I was first introduced to Carla Kelly's books on a thread of a forum discussing Beau Crusoe. I finally broke down and read the book, and oh my goodness, was I hooked after that! Off to Amazon I went and bought every Carla Kelly book I could find and afford. Reforming Lord Ragsdale will always ALWAYS be my favorite CK book, but there are just so very many excellent regencies (Libby's London Merchant, Miss Chartley's Guided Tour, The Lady's Companion are just a few other favorites). She quickly became an auto-buy author, and stayed there until the last two or three books. Most of The Wedding Ring Quest is really good and reminded me very much of her older regencies. So I was optimistic that she was back on top again, but something happened at around 80% that knocked me for a loop.
While Mary Rennie was a little too perfect and much too apologetic to Captain Ross Rennie, she was a character of quiet strength, a heroine I like a lot. She's not flamboyant or shrewish or headstrong or stupid. She's just a woman who is nearing 30, unmarried, quite obviously taken advantage of by relatives, and has never had the chance to just enjoy herself.
An engagement ring tossed into Christmas fruitcake batter by a petulant bride-to-be (and Mary's cousin) provides an opportunity for adventure for Mary. Mary has been tasked with locating the correct fruitcake of the four made from the batter, retrieve the heirloom ring (a gift from Elizabeth I to the groom's ancestor) before her cousin's engagement party. Mary is on the trail of the fourth and final fruitcake when she meets Captain Ross Rennie and his 10-year old son, Nathan in Carlisle where Ross is on his own odd quest in search of Cumberland sausage, Whig bread, and Cumberland rum butter.
I enjoyed this road romance as Mary, Ross, and Nathan travel from Carlisle together to find the fruitcake. Along the way, they sampled a delicious lemon-curd pudding and comforted the parents of a fallen sailor. They sampled brown bread and quince jelly served by a bitter vengeance-seeking ex-purser who arranges for Ross to spend a night in a dungeon on trumped-up spy charges. The missing fruitcake as well as Mary and Ross serve as a unique matchmakers for rekindling a 30-year old romance.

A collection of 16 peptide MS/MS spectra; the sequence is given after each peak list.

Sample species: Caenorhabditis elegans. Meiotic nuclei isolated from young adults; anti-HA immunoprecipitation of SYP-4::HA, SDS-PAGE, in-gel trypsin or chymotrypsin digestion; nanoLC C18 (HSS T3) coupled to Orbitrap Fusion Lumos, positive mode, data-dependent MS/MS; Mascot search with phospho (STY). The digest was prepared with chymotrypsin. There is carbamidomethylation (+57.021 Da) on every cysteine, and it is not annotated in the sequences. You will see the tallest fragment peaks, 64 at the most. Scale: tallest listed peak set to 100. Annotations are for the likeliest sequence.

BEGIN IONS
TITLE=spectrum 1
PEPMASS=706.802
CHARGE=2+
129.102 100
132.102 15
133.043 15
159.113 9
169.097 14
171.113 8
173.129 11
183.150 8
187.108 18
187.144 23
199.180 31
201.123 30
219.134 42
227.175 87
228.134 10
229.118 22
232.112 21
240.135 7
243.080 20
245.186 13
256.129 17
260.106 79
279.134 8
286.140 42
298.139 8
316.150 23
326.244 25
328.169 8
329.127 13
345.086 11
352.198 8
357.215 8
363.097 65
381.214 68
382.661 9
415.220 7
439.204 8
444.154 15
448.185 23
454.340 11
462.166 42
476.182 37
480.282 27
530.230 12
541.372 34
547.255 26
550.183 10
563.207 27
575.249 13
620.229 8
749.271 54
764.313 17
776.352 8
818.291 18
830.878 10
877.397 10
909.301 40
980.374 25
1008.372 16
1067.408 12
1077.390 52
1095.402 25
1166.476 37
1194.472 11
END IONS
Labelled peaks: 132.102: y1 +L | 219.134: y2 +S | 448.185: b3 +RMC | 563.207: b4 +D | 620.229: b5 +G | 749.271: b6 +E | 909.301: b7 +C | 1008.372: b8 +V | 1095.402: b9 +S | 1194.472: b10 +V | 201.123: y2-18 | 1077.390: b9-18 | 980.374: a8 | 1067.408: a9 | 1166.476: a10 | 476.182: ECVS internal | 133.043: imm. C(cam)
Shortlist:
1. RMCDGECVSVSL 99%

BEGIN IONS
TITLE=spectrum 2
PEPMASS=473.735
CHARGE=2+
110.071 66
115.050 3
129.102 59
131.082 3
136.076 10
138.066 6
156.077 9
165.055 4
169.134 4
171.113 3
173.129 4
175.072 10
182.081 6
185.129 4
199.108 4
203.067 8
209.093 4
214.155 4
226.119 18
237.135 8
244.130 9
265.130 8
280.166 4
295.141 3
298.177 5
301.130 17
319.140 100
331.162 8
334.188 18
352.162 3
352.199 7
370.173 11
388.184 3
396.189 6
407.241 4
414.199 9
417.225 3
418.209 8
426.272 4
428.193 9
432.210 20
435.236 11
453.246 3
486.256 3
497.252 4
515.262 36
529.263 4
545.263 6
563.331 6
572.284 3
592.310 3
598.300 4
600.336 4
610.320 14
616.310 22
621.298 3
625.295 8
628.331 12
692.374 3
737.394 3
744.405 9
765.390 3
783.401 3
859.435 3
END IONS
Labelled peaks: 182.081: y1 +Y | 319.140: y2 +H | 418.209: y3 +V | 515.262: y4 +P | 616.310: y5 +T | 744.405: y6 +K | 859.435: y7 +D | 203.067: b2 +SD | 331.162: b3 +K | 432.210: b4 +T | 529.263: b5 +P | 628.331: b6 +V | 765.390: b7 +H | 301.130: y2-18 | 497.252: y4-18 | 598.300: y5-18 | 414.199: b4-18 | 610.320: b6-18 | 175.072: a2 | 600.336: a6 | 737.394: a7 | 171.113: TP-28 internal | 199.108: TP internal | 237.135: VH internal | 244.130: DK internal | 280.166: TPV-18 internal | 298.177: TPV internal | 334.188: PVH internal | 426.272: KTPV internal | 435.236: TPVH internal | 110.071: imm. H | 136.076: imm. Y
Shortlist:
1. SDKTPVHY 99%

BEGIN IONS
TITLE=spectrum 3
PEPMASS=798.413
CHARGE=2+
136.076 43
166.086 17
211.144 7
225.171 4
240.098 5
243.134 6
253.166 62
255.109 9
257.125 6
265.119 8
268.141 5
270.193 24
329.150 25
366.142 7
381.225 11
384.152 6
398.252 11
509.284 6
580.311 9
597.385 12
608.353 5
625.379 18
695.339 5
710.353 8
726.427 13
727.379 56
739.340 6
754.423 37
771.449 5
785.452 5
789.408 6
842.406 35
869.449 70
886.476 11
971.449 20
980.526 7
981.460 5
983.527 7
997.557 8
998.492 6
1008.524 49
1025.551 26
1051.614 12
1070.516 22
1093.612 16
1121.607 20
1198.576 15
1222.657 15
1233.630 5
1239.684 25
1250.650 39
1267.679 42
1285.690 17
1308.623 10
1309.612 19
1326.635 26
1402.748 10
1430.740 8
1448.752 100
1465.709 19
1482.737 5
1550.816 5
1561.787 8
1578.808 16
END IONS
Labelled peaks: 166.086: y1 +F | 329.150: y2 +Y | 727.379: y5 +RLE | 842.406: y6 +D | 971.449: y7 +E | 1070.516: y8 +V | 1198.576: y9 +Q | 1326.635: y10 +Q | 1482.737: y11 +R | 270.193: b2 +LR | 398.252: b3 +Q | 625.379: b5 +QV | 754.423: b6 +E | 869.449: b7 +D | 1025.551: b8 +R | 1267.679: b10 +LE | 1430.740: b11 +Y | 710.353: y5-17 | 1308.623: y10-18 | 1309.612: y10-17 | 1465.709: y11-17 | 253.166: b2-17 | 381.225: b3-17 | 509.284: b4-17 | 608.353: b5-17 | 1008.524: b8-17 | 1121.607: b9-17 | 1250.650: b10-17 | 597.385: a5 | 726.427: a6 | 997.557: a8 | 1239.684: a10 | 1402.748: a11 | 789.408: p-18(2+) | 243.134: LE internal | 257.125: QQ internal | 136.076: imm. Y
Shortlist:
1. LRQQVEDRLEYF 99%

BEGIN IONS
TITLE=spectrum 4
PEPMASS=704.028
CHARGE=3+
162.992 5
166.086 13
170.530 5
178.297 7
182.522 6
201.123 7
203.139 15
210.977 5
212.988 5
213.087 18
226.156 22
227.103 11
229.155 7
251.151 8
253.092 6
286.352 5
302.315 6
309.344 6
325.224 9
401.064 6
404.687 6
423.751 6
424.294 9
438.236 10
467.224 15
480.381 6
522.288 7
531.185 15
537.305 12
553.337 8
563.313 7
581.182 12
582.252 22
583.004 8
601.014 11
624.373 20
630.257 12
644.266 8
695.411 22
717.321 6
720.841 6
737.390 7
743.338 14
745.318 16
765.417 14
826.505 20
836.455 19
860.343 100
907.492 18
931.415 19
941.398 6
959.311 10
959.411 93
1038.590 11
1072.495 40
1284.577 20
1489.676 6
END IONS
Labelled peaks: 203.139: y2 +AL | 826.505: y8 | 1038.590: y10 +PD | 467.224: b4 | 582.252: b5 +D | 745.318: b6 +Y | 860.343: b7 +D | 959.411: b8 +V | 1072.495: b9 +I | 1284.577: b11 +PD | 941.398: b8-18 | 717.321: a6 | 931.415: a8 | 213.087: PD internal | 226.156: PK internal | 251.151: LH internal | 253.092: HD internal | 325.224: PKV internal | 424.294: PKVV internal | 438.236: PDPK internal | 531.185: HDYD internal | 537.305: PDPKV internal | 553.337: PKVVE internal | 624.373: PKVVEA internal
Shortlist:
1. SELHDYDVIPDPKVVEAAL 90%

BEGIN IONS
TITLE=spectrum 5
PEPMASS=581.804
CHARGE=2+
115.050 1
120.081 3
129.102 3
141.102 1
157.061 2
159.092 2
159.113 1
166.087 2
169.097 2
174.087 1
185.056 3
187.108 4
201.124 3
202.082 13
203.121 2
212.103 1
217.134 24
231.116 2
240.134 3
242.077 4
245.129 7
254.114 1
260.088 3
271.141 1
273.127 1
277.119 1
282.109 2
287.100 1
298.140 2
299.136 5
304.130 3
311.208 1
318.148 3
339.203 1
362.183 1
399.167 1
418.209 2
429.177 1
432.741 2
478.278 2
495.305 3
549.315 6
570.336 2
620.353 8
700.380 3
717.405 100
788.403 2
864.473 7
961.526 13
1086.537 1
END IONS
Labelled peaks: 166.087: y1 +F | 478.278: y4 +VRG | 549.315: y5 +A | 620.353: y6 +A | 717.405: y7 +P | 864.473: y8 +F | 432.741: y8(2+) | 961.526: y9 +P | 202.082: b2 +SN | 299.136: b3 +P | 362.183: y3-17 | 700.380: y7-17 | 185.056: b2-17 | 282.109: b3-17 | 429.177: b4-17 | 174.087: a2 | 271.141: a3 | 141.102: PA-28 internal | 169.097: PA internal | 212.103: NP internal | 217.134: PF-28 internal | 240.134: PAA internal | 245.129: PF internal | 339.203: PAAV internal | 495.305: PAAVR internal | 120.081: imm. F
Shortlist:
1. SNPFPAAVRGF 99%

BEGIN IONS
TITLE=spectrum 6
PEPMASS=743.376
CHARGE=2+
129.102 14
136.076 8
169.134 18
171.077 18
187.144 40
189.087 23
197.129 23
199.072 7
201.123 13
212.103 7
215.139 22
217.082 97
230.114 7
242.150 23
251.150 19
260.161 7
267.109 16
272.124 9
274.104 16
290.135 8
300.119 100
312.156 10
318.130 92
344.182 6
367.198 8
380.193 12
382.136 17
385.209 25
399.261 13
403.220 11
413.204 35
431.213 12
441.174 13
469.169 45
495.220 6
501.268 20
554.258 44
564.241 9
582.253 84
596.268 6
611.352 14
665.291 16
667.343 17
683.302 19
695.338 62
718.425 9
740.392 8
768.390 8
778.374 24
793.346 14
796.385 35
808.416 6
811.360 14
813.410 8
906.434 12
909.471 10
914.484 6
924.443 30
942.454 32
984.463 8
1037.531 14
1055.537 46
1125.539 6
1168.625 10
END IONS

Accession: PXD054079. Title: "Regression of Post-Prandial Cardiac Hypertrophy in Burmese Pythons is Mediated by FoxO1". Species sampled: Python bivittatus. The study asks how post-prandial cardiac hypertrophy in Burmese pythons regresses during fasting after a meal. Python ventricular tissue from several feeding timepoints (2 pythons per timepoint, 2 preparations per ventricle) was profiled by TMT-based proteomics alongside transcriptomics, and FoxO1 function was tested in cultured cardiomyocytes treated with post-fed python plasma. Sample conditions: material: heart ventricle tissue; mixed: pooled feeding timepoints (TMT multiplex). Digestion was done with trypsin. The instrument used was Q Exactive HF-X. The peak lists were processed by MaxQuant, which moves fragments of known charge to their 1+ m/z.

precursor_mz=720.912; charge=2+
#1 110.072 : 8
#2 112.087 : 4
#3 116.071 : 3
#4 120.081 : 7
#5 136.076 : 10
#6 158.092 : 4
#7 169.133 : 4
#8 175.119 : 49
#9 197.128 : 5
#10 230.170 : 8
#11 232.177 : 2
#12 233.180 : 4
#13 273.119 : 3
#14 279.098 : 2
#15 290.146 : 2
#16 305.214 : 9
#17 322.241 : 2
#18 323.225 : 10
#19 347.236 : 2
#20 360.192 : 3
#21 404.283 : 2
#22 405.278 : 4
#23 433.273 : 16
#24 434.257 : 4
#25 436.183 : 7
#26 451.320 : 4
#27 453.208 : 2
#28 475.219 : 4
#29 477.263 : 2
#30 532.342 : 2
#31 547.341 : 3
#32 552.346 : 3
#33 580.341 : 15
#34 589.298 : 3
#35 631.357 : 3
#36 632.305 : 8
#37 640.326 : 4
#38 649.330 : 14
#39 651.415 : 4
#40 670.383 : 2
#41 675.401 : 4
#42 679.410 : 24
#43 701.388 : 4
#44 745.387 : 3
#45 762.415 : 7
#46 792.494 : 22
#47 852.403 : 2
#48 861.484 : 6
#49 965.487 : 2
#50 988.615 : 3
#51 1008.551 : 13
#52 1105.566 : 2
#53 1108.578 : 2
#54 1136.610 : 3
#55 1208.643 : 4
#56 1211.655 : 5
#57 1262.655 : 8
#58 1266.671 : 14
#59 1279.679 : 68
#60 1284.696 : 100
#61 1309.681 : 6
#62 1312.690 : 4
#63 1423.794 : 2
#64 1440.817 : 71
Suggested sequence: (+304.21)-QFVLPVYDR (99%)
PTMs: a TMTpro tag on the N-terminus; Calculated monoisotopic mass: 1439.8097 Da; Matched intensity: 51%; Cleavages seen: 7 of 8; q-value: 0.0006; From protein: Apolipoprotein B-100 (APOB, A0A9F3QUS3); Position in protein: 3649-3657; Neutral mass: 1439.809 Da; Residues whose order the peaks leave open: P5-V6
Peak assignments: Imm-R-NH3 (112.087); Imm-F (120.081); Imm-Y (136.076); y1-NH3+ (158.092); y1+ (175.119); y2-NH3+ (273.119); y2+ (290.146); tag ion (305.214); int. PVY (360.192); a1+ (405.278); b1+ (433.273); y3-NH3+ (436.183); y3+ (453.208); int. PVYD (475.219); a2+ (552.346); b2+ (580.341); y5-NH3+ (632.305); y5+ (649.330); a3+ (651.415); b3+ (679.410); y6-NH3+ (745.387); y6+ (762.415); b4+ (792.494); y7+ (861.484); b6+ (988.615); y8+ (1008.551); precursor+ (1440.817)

Ross seemed to be such a sweet man who has seen too much war, lost too many men and friends to Napoleon, and is struggling to figure out what he'll be able to do after the war ends. I did have trouble with his "list" of the attributes of his perfect mate whom he will fin and marry as soon as the war is over. Several times he used that list to compare Mary to Miss Perfect, and sadly Mary came up lacking each time. Worse, he had the effrontery to tell Mary about the list and brought it up one too many times. It was almost a way to keep her at a distance so that she knew she would never measure up and he would never allow himself to see her as a part of his future. Nathan, Ross's 10-year old son, developed an attachment for Mary that was almost too quick to be entirely believable, but their relationship was touching and not too sweet.
But on page 236, something happens that left me puzzled and momentarily I wondered if someone had swapped pages in my book with another book. When the final fruitcake is dissected, and Mary finds no ring within it, Ross turns into a violent raving maniac. He accuses Mary of being a "bored and lonely spinster" playing a game, attempting to ... Well, I'm not really sure what he's accusing her of. At any rate he raises his hand to strike the post riders who come to Mary's aid when he shouts at her, and then shakes his son off like a pesky dog when Nathan tries to reach for him to calm him down. Ross then turns on Mary as if he's going to strike her, and she's so startled she loses her balance and bumps into a cabinet, blackening her eye. If there were clues that Ross had the potential for such volatility, then they were very subtle because I didn't pick up on them. Worse even than Ross's inexplicable actions was Mary's offering an excuse for him, that "it was an accident."
Of course, he's taken to task by Nathan, fired by his post riders, and eventually he realizes he's been an ass. Within 40 pages, all is worked out, but it's all executed a little too quickly and way too easily to get to the requisite happy ending for my tastes. If The Wedding Ring Quest had ended on, say, page 235, this book would have probably be a keeper despite loose threads and lacking an HEA as yet. Ross's explosion was so jarring, so completely out of character that I felt disconnected and off balance for the balance of the book. Of course, it didn't help his case that he was callus and uncaring of Mary's feelings when extolling the virtues of the imaginary Miss Perfect. Most of The Wedding Ring Quest was very good up to a point, but I'm not sure I'll ever be able to read a Carla Kelly book in quite the same way again.